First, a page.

What is Hearing Protection?
Hearing protection is personal protective equipment (PPE) for reducing noise exposure. Hearing protection devices reduce the noise energy that can cause damage to the inner ear. Earmuffs and earplugs are the most common types hearing protectors for reducing noise exposure.
Noise-Induced Hearing Loss
Noise-induced hearing damage continues to be the most common occupational disease among working-age people. It is up to three times more common than the second most common occupational disease, irritant contact dermatitis.
Occupational noise-induced hearing damage is caused most commonly by the manufacturing of metal products, specialized construction work, military duties, public safety professionals, the manufacturing of other machines and equipment, and building construction.
Workplaces are aware of the fact that hearing protection designed for professional use can prevent noise-induced hearing impairments and damage...so why does it continue to be the most common occupational disease?
Problems in misuse of hearing protectors or attitudes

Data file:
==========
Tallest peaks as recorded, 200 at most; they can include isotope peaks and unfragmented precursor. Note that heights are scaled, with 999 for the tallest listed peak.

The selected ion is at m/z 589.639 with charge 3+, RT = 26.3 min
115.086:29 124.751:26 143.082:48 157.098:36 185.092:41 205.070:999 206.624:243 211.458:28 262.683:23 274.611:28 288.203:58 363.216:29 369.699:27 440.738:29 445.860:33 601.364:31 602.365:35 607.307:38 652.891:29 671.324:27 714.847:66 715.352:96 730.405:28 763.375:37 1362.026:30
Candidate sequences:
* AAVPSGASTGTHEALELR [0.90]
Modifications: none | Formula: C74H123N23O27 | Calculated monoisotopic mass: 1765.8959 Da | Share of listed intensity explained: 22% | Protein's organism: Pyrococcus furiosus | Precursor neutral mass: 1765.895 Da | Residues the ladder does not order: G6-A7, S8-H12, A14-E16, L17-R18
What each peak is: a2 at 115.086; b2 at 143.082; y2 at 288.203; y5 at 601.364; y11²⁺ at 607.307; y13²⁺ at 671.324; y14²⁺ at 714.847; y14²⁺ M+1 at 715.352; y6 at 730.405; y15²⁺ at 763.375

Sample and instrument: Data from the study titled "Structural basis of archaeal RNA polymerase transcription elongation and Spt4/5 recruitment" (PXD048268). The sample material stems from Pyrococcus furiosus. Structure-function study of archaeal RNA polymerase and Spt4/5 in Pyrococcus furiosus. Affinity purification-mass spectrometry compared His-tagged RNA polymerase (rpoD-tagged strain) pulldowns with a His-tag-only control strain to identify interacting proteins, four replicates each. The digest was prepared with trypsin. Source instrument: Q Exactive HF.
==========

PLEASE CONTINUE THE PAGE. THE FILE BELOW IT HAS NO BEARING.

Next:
People forget to use or misuse the equipment. Workers may instinctively take off their hearing protection when they stop to talk to someone or answer the phone.
Hoods and headgear are occasionally left between the earmuffs and the wearer’s skin. Sometimes, other protective equipment worn on the face can prevent the earmuffs from forming a proper seal also causing leaks.
There is also plenty of room for improvement in people’s attitudes. Sentences like “I’ll just quickly pop in there” or “it’s not that loud” are heard too often at workplaces. Noise-induced damage is not taken seriously enough, and people do not understand how sensitive the hearing organs are.
Noise-induced hearing damage cannot be cured, but it can be prevented by protecting hearing with hearing protection in excessively noisy environments.